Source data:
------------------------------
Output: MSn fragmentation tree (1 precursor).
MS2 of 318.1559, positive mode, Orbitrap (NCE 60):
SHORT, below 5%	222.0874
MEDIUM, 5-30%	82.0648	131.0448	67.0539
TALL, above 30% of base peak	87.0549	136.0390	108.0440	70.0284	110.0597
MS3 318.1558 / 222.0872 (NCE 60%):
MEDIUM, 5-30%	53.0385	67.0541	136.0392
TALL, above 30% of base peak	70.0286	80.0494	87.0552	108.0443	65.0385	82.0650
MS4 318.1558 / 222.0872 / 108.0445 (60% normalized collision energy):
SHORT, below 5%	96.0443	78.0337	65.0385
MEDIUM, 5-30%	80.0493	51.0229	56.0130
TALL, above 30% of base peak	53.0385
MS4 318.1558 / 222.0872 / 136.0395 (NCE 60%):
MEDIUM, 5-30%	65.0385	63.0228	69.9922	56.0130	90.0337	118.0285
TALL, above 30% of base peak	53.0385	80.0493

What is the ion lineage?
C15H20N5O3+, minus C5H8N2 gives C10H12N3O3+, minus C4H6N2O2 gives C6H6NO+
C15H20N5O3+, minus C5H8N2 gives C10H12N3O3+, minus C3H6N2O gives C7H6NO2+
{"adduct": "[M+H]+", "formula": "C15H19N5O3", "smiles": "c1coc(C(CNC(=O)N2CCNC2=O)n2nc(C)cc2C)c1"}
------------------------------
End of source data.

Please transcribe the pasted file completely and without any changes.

Output: MSn fragmentation tree (1 precursor).
MS2 of 318.1559, positive mode, Orbitrap (NCE 60):
SHORT, below 5%	222.0874
MEDIUM, 5-30%	82.0648	131.0448	67.0539
TALL, above 30% of base peak	87.0549	136.0390	108.0440	70.0284	110.0597
MS3 318.1558 / 222.0872 (NCE 60%):
MEDIUM, 5-30%	53.0385	67.0541	136.0392
TALL, above 30% of base peak	70.0286	80.0494	87.0552	108.0443	65.0385	82.0650
MS4 318.1558 / 222.0872 / 108.0445 (60% normalized collision energy):
SHORT, below 5%	96.0443	78.0337	65.0385
MEDIUM, 5-30%	80.0493	51.0229	56.0130
TALL, above 30% of base peak	53.0385
MS4 318.1558 / 222.0872 / 136.0395 (NCE 60%):
MEDIUM, 5-30%	65.0385	63.0228	69.9922	56.0130	90.0337	118.0285
TALL, above 30% of base peak	53.0385	80.0493

What is the ion lineage?
C15H20N5O3+, minus C5H8N2 gives C10H12N3O3+, minus C4H6N2O2 gives C6H6NO+
C15H20N5O3+, minus C5H8N2 gives C10H12N3O3+, minus C3H6N2O gives C7H6NO2+
{"adduct": "[M+H]+", "formula": "C15H19N5O3", "smiles": "c1coc(C(CNC(=O)N2CCNC2=O)n2nc(C)cc2C)c1"}